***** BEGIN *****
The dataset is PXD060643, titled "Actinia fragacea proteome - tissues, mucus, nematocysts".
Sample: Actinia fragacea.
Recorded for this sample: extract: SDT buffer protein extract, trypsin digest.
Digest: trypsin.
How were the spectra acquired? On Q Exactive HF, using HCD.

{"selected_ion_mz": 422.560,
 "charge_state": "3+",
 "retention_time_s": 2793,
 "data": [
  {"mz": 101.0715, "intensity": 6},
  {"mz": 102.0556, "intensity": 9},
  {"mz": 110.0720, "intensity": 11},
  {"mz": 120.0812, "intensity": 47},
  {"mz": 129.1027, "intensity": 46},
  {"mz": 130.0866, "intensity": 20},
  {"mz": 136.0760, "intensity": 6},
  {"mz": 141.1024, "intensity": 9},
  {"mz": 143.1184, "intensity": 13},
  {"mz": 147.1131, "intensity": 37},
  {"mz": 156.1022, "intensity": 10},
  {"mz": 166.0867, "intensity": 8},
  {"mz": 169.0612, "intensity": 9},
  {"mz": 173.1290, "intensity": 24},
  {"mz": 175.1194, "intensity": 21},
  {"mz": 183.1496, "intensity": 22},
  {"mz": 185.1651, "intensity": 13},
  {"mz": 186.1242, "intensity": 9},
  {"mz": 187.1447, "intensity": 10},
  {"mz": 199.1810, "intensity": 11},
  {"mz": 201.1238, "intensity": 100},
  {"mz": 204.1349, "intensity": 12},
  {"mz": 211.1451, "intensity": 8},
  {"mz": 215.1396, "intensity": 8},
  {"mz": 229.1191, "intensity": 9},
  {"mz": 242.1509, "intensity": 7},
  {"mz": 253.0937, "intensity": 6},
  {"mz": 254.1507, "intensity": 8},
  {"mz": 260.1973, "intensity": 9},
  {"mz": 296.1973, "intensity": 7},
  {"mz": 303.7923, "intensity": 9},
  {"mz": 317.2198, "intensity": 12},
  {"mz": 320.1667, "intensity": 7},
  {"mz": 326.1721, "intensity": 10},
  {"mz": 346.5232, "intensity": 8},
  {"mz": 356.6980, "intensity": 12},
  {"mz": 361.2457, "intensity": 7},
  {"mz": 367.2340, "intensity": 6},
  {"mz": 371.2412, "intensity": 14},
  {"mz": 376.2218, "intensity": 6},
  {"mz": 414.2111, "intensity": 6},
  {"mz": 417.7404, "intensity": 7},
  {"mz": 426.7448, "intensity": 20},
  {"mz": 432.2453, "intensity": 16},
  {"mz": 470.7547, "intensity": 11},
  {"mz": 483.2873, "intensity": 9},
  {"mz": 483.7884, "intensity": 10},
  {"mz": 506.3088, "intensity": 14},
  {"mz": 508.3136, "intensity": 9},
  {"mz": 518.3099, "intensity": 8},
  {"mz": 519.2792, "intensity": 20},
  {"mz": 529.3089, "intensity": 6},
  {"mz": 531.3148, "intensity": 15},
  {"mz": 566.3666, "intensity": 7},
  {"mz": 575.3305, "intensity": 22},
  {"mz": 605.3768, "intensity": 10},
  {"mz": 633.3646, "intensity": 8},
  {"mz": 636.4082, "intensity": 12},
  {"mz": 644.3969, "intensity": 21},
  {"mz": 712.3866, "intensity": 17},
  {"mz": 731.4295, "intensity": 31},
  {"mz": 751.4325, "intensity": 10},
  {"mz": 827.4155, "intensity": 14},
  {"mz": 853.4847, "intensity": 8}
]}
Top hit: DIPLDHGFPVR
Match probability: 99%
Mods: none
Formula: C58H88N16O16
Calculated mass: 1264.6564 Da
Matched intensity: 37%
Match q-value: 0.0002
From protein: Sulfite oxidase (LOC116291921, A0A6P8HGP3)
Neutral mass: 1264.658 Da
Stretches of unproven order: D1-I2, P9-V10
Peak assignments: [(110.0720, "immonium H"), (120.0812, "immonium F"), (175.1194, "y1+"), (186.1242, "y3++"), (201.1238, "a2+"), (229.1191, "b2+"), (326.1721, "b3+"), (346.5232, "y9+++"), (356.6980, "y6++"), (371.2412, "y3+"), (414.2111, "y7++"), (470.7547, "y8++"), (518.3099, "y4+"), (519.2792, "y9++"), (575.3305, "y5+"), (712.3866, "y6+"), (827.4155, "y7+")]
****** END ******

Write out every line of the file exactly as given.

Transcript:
The dataset is PXD060643, titled "Actinia fragacea proteome - tissues, mucus, nematocysts".
Sample: Actinia fragacea.
Recorded for this sample: extract: SDT buffer protein extract, trypsin digest.
Digest: trypsin.
How were the spectra acquired? On Q Exactive HF, using HCD.

{"selected_ion_mz": 422.560,
 "charge_state": "3+",
 "retention_time_s": 2793,
 "data": [
  {"mz": 101.0715, "intensity": 6},
  {"mz": 102.0556, "intensity": 9},
  {"mz": 110.0720, "intensity": 11},
  {"mz": 120.0812, "intensity": 47},
  {"mz": 129.1027, "intensity": 46},
  {"mz": 130.0866, "intensity": 20},
  {"mz": 136.0760, "intensity": 6},
  {"mz": 141.1024, "intensity": 9},
  {"mz": 143.1184, "intensity": 13},
  {"mz": 147.1131, "intensity": 37},
  {"mz": 156.1022, "intensity": 10},
  {"mz": 166.0867, "intensity": 8},
  {"mz": 169.0612, "intensity": 9},
  {"mz": 173.1290, "intensity": 24},
  {"mz": 175.1194, "intensity": 21},
  {"mz": 183.1496, "intensity": 22},
  {"mz": 185.1651, "intensity": 13},
  {"mz": 186.1242, "intensity": 9},
  {"mz": 187.1447, "intensity": 10},
  {"mz": 199.1810, "intensity": 11},
  {"mz": 201.1238, "intensity": 100},
  {"mz": 204.1349, "intensity": 12},
  {"mz": 211.1451, "intensity": 8},
  {"mz": 215.1396, "intensity": 8},
  {"mz": 229.1191, "intensity": 9},
  {"mz": 242.1509, "intensity": 7},
  {"mz": 253.0937, "intensity": 6},
  {"mz": 254.1507, "intensity": 8},
  {"mz": 260.1973, "intensity": 9},
  {"mz": 296.1973, "intensity": 7},
  {"mz": 303.7923, "intensity": 9},
  {"mz": 317.2198, "intensity": 12},
  {"mz": 320.1667, "intensity": 7},
  {"mz": 326.1721, "intensity": 10},
  {"mz": 346.5232, "intensity": 8},
  {"mz": 356.6980, "intensity": 12},
  {"mz": 361.2457, "intensity": 7},
  {"mz": 367.2340, "intensity": 6},
  {"mz": 371.2412, "intensity": 14},
  {"mz": 376.2218, "intensity": 6},
  {"mz": 414.2111, "intensity": 6},
  {"mz": 417.7404, "intensity": 7},
  {"mz": 426.7448, "intensity": 20},
  {"mz": 432.2453, "intensity": 16},
  {"mz": 470.7547, "intensity": 11},
  {"mz": 483.2873, "intensity": 9},
  {"mz": 483.7884, "intensity": 10},
  {"mz": 506.3088, "intensity": 14},
  {"mz": 508.3136, "intensity": 9},
  {"mz": 518.3099, "intensity": 8},
  {"mz": 519.2792, "intensity": 20},
  {"mz": 529.3089, "intensity": 6},
  {"mz": 531.3148, "intensity": 15},
  {"mz": 566.3666, "intensity": 7},
  {"mz": 575.3305, "intensity": 22},
  {"mz": 605.3768, "intensity": 10},
  {"mz": 633.3646, "intensity": 8},
  {"mz": 636.4082, "intensity": 12},
  {"mz": 644.3969, "intensity": 21},
  {"mz": 712.3866, "intensity": 17},
  {"mz": 731.4295, "intensity": 31},
  {"mz": 751.4325, "intensity": 10},
  {"mz": 827.4155, "intensity": 14},
  {"mz": 853.4847, "intensity": 8}
]}
Top hit: DIPLDHGFPVR
Match probability: 99%
Mods: none
Formula: C58H88N16O16
Calculated mass: 1264.6564 Da
Matched intensity: 37%
Match q-value: 0.0002
From protein: Sulfite oxidase (LOC116291921, A0A6P8HGP3)
Neutral mass: 1264.658 Da
Stretches of unproven order: D1-I2, P9-V10
Peak assignments: [(110.0720, "immonium H"), (120.0812, "immonium F"), (175.1194, "y1+"), (186.1242, "y3++"), (201.1238, "a2+"), (229.1191, "b2+"), (326.1721, "b3+"), (346.5232, "y9+++"), (356.6980, "y6++"), (371.2412, "y3+"), (414.2111, "y7++"), (470.7547, "y8++"), (518.3099, "y4+"), (519.2792, "y9++"), (575.3305, "y5+"), (712.3866, "y6+"), (827.4155, "y7+")]